Gunnar Esiason, son of former NFL quarterback Norman Esiason, is 26 and living with cystic fibrosis (CF). He’s the current director of the Boomer Esiason Foundation, which works to raise awareness and improve quality of life for those affected by the condition. We sat down to talk about his past and present and why he’s optimistic about the future of cystic fibrosis.

What is cystic fibrosis, and how does it impact your daily life?

Cystic fibrosis impacts just about every single day of my life. The condition primarily impacts my lungs and digestive tract by clogging organs with thick, sticky mucus. It is terminal, and there is no cure. The presence of such mucus in the lungs and airways allows for chronic respiratory infection. We always say that CF isn’t what's trying to kill us, it's the bacteria that's doing it. For years, we've been treating the symptoms of CF — the cough, chest tightness, infection — with inhaled medications, steroids and antibiotics. On the digestive side of things, we use pancreatic enzymes and supplements to help us gain weight. A lot of people with CF, myself included, have a hard time putting weight on. Not only do we have a hard time absorbing calories, we also expend a lot of energy fighting off chronic infection. I actually have a feeding tube. My personal goal is 5000 calories each day between tube feeds and regular eating, yet I am still very lean and probably will be for the rest of my life. The treatments, medications and therapies are all time consuming. I spend about two hours using my nebulizer, plus an hour total on my airway clearance vest throughout the course of the day broken into two sessions. My overnight g-tube feed runs for about seven hours, and I'll take upwards of 30 pills a day.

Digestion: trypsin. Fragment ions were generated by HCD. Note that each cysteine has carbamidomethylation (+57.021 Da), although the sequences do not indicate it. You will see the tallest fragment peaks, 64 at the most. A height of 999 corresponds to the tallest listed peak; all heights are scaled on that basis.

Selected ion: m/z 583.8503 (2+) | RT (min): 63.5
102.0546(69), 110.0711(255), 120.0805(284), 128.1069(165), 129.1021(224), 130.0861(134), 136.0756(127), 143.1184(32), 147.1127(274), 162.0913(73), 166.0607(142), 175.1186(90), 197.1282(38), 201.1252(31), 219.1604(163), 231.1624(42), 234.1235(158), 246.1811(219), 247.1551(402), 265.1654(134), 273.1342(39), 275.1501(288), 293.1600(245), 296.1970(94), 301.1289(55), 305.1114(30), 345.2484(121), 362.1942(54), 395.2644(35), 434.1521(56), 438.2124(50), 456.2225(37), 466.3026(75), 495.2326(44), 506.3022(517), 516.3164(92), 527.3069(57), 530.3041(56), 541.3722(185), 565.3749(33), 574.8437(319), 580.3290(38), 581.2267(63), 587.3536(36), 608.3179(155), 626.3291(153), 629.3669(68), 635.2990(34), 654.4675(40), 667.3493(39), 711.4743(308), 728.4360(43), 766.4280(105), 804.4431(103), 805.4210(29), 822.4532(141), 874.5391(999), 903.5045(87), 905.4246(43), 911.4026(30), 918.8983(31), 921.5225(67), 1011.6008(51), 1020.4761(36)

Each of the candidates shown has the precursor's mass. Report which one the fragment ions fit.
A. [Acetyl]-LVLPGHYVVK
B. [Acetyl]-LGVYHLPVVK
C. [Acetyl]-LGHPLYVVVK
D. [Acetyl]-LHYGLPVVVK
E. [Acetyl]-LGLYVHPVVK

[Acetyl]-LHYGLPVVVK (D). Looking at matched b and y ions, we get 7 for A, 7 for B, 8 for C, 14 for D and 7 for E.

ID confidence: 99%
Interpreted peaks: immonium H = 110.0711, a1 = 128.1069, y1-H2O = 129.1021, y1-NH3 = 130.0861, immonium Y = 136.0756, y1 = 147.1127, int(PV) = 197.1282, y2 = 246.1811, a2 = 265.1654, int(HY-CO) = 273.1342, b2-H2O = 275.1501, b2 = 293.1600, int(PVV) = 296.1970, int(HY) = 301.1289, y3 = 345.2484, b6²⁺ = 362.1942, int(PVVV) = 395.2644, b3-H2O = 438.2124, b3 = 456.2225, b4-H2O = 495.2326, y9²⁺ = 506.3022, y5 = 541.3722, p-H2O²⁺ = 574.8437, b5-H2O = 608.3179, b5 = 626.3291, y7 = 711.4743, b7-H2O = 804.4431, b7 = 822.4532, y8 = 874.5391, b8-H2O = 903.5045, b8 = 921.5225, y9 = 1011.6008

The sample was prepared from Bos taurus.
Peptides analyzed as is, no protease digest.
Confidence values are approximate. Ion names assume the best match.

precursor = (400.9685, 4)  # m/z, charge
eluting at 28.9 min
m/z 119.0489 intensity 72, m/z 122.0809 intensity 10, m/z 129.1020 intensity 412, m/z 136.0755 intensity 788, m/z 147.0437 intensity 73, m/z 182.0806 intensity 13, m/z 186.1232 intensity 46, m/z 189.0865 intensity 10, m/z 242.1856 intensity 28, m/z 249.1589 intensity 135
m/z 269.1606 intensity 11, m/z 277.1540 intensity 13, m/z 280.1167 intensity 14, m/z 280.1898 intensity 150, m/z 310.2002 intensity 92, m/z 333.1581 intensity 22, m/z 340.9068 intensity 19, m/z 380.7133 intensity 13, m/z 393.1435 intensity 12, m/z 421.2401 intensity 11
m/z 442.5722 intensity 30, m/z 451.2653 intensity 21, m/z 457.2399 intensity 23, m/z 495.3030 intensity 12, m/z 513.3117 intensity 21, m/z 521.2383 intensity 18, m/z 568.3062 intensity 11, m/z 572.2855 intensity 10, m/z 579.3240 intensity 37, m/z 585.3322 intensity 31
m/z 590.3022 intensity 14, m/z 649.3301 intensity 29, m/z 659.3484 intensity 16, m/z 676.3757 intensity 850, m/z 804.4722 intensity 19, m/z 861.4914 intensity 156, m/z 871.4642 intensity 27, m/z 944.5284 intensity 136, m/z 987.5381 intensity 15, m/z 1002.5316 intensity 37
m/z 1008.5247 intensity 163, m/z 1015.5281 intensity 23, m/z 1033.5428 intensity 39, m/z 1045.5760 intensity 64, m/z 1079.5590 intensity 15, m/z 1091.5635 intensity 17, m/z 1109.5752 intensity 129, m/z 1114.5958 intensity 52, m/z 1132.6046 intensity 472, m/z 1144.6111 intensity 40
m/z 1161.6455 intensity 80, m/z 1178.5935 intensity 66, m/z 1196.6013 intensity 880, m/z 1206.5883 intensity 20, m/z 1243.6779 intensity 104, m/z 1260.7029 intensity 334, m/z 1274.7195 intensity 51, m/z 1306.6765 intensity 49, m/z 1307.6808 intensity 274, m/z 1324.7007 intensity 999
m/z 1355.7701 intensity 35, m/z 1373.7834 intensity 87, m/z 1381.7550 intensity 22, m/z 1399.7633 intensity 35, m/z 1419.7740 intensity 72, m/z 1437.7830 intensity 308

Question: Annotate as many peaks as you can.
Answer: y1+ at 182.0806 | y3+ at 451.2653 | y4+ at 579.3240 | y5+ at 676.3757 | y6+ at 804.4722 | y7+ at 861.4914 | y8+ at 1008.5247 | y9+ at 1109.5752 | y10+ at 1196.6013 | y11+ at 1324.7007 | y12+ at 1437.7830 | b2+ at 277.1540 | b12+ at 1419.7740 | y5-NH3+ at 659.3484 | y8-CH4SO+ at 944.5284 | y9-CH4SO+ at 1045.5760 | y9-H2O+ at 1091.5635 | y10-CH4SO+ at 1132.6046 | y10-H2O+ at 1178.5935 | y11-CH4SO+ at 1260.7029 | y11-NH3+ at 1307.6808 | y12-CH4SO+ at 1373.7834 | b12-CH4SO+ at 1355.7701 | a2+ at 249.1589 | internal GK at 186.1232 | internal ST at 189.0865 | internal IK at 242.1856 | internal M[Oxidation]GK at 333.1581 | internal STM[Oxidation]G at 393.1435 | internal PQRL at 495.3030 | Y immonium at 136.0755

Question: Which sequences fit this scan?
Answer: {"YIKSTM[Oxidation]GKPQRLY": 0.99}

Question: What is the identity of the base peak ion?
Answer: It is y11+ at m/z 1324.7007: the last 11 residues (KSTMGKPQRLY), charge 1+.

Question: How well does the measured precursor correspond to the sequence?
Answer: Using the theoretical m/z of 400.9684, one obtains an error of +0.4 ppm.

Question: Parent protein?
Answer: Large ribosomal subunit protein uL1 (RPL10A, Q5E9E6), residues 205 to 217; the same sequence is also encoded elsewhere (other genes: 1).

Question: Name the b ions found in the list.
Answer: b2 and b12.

What does CF look like if it goes untreated?

CF is an ugly disease that can progress very rapidly if untreated. Compliance to medications and therapy is of the utmost importance and ultimately one of the keys to success in the face of CF. Imagine living with something like pneumonia every single day of your life. When you treat it, you feel better and can do the things you want to do. If you let it go untreated, the possibilities in life become more and more limited.

What are your hopes for the future of CF and the medicines and technology associated with the disease?

Ultimately when people hear the term health care, all they think about is going to the pharmacy and picking up something that will make them feel better. That's far from the truth. In CF, we are at the center of the dynamic relationship between drug development, government, pharmacies, pharmaceuticals, care providers and insurers. My hope is that CF drug development will continue to charge forward. We are making in strides in cystic fibrosis research that are unlike any other disease out there. It's been a long road, but we still have a long way to go because of the genetic nature of the illness and the personalized medications we will require. No two patients are alike. I do think that within the next decade it won’t be out-of-the-norm for people with CF to start families. Until then, it’s up to us — patients, researchers, doctors and everyone else in between — to play our roles in persevering through adversity.